Shipowners, operators, charterers, issuing banks and P&I Clubs should be on heightened alert as these task forces will no doubt take an aggressive posture. Of course, even if a task force is "multilateral" or "interagency," it will still need to conform to legal restrictions related to jurisdiction and authority over the conduct as U.S. sanctions, which while far-reaching, are not universal in nature. Such considerations include concepts such as flag state and coastal state jurisdiction, the United Nations Convention on the Law of the Sea (to which both Ukraine and Russia – though not the U.S. – are party) and principles of freedom of navigation, and the underlying authority for the respective agencies involved. Failure to comply with these principles could usurp or frustrate the government's ability to effectively enforce sanctions. In other words, sanctions are extensive but not carte blanche for violations of customary international law or conventions, they must be implemented and enforced, as the White House stated, "under the law."
What Should the Shipping Sector Be Doing Now?
Insurers should continue to monitor their insured. At the crux of any sanctions violation is the extent of due diligence exercised by a shipowner or other party before an alleged breach occurs, however, this has become increasingly complicated. In practice, there have been instances where the U.S. acts against a party for what may be deemed engaging in an unlawful trade even before they compel a full assessment of compliance procedures taken by that party, including with the threat of secondary sanctions or criminal action. Such steps could be taken with disregard for private contract obligations, preventing a party from receiving payment for goods already delivered or services already provided in good faith. That being said, the U.S. government may only take criminal enforcement measures if it has jurisdiction and authority to do so, which in the international context, must also conform with principles of customary international law and obligations under international treaties.
Given the extensiveness of the new U.S. sanctions, and the complexity of OFAC's regulations and implementation, there are several important steps that stakeholders can take to ensure compliance and mitigate risk, including the following.
- Conduct an internal assessment of your company's business connections and potential to exposure to Russia, and in particular, Russia's financial services sector, and supporting arrangements such as banks confirming or advising on letters of credit or providing supporting guarantees or holding collateral.
- Conduct renewed or enhanced due diligence and screening of counterparties, and restrictions on cargoes to Russia. This should be particularly emphasized in the financial sector when involving investors and in daily operations for any transactions in U.S. dollars with suppliers or charter counterparties. Because new entities are being targeted daily and sanctions expanding, rechecks of sanctions may be warranted – for example, before loading or discharging cargo.
- Review and undertake focused assessments of contracts with counterparties and service providers, including indirect relationship parties such as financial services institutions arranging trade finance, credit support and insurance, for compliance with all applicable sanctions laws.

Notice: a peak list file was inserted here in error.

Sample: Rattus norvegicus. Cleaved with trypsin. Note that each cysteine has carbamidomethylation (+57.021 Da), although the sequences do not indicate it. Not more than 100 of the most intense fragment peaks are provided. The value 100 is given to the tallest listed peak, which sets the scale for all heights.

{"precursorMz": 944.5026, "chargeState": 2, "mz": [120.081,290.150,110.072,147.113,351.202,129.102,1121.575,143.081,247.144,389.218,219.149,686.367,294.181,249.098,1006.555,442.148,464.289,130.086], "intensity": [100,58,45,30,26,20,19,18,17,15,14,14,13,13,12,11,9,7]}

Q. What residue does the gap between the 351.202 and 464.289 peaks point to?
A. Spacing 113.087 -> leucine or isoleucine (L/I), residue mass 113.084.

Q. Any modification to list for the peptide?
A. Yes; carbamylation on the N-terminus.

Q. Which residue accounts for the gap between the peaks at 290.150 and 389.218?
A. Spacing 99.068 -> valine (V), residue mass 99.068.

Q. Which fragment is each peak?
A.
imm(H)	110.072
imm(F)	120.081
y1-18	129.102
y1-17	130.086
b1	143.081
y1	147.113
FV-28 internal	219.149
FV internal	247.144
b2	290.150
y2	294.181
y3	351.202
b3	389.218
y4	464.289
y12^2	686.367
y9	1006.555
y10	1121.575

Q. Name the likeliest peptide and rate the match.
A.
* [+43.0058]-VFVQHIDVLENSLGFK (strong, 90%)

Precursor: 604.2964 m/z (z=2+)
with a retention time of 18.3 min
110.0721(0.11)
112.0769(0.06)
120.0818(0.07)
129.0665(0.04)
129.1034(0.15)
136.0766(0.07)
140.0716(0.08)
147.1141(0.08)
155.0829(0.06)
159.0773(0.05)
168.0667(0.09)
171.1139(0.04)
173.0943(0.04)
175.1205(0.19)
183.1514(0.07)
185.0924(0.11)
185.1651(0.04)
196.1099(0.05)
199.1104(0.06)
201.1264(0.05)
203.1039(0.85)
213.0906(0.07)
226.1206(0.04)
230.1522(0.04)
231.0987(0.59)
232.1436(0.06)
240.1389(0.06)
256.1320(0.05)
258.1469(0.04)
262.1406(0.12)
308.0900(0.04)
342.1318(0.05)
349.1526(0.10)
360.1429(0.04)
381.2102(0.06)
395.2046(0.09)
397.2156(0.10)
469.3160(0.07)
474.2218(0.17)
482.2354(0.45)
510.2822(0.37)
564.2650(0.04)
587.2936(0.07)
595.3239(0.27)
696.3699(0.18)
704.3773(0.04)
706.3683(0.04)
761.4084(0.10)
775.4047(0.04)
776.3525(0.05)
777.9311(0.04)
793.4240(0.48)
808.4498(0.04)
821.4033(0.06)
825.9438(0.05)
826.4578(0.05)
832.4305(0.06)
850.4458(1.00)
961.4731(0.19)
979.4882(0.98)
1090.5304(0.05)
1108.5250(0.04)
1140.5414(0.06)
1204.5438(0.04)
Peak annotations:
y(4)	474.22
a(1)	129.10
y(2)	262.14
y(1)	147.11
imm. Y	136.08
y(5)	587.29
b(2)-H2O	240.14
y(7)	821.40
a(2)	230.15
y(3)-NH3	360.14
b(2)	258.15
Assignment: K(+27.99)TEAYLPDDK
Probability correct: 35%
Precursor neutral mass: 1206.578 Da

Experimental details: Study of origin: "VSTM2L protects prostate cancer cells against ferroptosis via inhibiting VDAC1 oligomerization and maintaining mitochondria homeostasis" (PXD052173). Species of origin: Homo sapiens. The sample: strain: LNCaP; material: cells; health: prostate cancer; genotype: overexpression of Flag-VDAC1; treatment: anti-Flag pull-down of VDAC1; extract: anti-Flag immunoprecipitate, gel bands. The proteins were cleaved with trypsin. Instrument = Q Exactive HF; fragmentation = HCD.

- Utilize open source and P&I Club resources related to compliance guidance.
- Monitor newly emerging Russian sanctions that could extend further into the maritime, energy and aviation sectors.
- Consult with counsel to pressure test the assumptions made, the initial assessments and determine if additional prophylactic steps should be undertaken.
Overall, the risk of engaging in trade with Russia has increased manyfold. There is the risk of noncompliance that would inhibit ability to operate under the status quo, and the reputational risk of being seen as associated with or supporting Russian activities. In addition, given the rapidity with which sanctions were imposed, there will doubtless be disputes as companies unwind transactions. For those who continue operations, as opposed to shutting down and taking a wait-and-see approach, the foregoing considerations should be at the forefront of decision-making. The game has changed with these new task forces – it is not enough to merely take note of the sanction regulations; stakeholders must now take action and understand the complex web and reach of interagency enforcement efforts in order to truly evaluate their risk.
For more information, questions or additional guidance, contact the authors or another member of Holland & Knight's Maritime Team.
Information contained in this alert is for the general education and knowledge of our readers. It is not designed to be, and should not be used as, the sole source of information when analyzing and resolving a legal problem, and it should not be substituted for legal advice, which relies on a specific factual analysis. Moreover, the laws of each jurisdiction are different and are constantly changing. This information is not intended to create, and receipt of it does not constitute, an attorney-client relationship. If you have specific questions regarding a particular fact situation, we urge you to consult the authors of this publication, your Holland & Knight representative or other competent legal counsel.